None of us would willingly hand our phones over to someone if we thought they were going to steal and leak our personal data—but recent reports indicate some Apple and Google repair staff are doing just that.
Author and game designer Jane McGonigal is the latest high-profile victim of a scheme to intercept a phone sent in for repair and use it to find and leak personal data. According to McGonical’s Twitter thread, the phone was apparently “lost” in Google’s repair facility, so she bought a replacement. Weeks later, the seemingly missing phone was used to access and steal photos and other sensitive data. McGonigal says the thief “opened a bunch of selfies hoping to find nudes” based on activity logs.
This has happened before, and not just to Pixel users. Several replies to McGonigal’s original Tweet allege similar situations where photos, data, and even money were stolen through phones sent to Google for repairs. And back in June, Apple paid a $2 million settlement to a woman who had nude photos stolen and leaked by iPhone repair technicians working on her phone.
Hopefully, Apple and Google will start soon begin allowing US users to perform a wider range of repairs at home without risking their device’s functionality, but for now, sending your broken phone in by mail or handing it over to a repair technician are the only options for most people. So how do you keep your photos, files, and accounts safe from snooping repair technicians, thieves, or anyone else who gets their hands on your phone?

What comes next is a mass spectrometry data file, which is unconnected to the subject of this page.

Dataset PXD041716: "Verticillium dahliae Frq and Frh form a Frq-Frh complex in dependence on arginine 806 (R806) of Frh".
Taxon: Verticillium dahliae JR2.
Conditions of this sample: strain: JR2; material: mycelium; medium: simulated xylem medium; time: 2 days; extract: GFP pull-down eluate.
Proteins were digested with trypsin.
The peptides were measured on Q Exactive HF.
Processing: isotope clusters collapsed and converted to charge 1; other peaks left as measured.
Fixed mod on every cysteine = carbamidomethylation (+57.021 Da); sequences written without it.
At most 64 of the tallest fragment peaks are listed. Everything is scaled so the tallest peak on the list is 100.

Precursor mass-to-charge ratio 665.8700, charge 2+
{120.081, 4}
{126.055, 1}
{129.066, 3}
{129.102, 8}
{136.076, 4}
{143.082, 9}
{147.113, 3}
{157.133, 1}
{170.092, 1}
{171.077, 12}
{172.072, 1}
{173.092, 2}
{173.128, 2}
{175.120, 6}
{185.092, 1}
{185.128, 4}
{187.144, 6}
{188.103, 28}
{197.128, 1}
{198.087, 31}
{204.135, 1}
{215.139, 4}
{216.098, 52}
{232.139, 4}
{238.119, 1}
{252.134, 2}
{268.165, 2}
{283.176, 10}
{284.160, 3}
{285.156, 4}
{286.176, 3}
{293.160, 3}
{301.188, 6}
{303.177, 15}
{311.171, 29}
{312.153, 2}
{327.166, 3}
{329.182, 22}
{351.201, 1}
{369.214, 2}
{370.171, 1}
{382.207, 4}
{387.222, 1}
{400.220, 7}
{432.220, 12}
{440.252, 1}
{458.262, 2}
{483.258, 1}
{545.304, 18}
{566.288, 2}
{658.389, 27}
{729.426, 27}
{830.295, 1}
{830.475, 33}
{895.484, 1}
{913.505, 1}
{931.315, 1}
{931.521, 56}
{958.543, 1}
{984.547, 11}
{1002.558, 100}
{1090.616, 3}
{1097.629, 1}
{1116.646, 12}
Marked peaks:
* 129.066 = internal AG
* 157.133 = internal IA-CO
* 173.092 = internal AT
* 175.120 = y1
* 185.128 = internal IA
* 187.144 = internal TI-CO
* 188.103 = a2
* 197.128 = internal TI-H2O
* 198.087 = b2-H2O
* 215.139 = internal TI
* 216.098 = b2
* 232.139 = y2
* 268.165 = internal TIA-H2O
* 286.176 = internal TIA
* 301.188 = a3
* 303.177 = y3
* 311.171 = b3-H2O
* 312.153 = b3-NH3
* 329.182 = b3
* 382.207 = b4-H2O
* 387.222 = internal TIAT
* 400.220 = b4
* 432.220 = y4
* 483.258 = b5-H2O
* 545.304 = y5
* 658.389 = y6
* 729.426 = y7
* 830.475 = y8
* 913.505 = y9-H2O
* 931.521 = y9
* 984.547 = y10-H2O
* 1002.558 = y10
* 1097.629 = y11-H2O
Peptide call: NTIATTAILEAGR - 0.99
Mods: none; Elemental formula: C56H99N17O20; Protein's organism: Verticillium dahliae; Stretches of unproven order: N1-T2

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Well, the obvious preventative measure is to keep all sensitive data off your devices and accounts at all times. Unfortunately, that’s not always feasible. We all have personal data on our devices we don’t want folks to see—I don’t just mean nudes or illicit texts, but financial information, saved passwords, and more.
That’s why it’s worth taking the time to prepare your device before sending it in for repairs. The most important thing is to move sensitive data saved somewhere else. You could move it to a separate cloud drive unlinked from your Google Drive or iCloud account, or save it on a local hard drive. Bonus points if it’s encrypted. After that, sign out of your accounts and, if possible, perform a factory reset.
But that won’t help if your device is unusable, or you’ve already sent it in. In that case, sign into your account(s) from another device and turn on 2FA and login alerts wherever possible, and update your passwords. You can also monitor which devices are actively signed into your Google or iCloud accounts. If you get an unexpected login alert or notice suspicious activity, you can use Apple’s Find My app or Android’s “Find my Phone” feature to sign out of devices remotely from a browser.
Unfortunately, these aren’t sure-fire solutions: As we saw in McGonigal’s case, the thief knew how to hide what they were doing and circumvent McGonigal’s attempts to thwart their activity. Still, keeping an eye on your accounts could stop someone from accessing your data and apps if you catch any suspicious activity in time.